The Durban outcome seemed unlikely because there was little indication that China and India would agree to negotiate a new agreement to limit their emissions. Without agreement by China and India, the United States had said that it would not agree to a new round of negotiations. And without agreement by the United States, China, and India, the European Union would not agree to a second commitment period under the Kyoto Protocol. What allowed the Durban outcome was a careful compromise that gave BASIC countries, on one side, a 2020 start date for the new agreement and some ambiguity about its legal character (about which more below), and gave the EU, small island states and least-developed states, on the other side, early start and end dates for the negotiations (the negotiations will begin next year and conclude in 2015) and language that the outcome of the new negotiations will have “legal force.” Interestingly, the United States apparently played something of an intermediary role, since it had some flexibility about the issues of both dates and legal form. In the end game of Durban, India was unwilling to accept a mandate to negotiate a “protocol or another legal instrument,” and preferred the formulation “legal outcome.” The United States suggested “outcome with legal force,” India added “agreed,” and the EU said ok. Thus the deal was done.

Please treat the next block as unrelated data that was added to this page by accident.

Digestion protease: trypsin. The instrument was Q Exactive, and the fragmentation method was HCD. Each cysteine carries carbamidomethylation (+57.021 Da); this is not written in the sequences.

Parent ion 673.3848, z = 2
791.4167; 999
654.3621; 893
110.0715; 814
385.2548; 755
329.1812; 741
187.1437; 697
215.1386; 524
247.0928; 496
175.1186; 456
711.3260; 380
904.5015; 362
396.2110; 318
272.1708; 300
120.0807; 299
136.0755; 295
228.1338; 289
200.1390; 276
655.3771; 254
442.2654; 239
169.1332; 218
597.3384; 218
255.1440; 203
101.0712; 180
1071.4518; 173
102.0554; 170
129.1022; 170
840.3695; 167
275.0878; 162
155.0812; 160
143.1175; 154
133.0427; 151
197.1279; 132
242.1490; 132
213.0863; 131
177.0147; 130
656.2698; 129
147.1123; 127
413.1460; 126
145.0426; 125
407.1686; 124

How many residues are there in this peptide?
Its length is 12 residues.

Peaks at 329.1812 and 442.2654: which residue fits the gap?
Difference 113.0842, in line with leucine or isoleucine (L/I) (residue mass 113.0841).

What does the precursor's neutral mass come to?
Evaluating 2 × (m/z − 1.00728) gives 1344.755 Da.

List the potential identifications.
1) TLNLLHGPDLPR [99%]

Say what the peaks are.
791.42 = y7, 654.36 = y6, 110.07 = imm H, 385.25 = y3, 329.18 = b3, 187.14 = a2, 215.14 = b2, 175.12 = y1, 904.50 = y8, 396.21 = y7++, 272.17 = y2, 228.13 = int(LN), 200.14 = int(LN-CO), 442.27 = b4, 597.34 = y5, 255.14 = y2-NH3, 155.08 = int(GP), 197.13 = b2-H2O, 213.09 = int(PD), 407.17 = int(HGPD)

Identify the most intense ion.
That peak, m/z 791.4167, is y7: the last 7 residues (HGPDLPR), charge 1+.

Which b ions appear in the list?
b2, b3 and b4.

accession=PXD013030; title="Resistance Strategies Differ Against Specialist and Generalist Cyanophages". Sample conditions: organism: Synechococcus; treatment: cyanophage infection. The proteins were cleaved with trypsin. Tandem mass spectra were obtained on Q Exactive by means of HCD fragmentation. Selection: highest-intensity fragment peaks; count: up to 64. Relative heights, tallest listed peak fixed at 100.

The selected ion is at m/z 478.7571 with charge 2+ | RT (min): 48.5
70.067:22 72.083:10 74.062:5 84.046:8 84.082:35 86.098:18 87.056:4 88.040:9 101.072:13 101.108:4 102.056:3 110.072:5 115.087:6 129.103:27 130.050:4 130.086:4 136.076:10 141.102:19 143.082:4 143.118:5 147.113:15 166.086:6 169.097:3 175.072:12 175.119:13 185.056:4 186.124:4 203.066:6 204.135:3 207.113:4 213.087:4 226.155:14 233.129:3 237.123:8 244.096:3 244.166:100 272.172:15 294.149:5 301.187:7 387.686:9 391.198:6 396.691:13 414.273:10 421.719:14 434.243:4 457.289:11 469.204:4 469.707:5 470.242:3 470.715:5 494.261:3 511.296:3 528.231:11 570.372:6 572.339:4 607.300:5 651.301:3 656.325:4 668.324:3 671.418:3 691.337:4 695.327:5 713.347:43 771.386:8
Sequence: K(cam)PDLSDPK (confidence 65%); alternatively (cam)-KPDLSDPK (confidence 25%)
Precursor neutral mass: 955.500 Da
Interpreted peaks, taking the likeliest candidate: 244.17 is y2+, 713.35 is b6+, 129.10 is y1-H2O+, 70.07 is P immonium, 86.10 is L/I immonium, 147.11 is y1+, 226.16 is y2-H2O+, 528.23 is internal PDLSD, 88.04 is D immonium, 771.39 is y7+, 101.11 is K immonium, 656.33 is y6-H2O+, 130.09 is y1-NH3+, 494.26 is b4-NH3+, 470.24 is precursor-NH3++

Pessimists: Michael Levi, a Council on Foreign Relations senior fellow, offers a different and far more pessimistic assessment. He is particularly concerned to counter the fairly upbeat stories in the Western press on what had been accomplished, and goes to the nitty-gritty of the actual language of the Durban agreement – which is to say, what was actually agreed and not simply skepticism that whatever was agreed, down the road parties would nullify it through defection.
The Durban climate talks are over, and many are celebrating. After repeatedly reaching the brink of collapse, the summit produced agreements on several counts. The Associated Press reported that it approved a “landmark deal” that was “meant to set a new course for the global fight against climate change for the coming decades”. Christina Figueres, head of the system that oversees the talks, heralded the arrival of a “remarkable new phase in [the] climate regime”.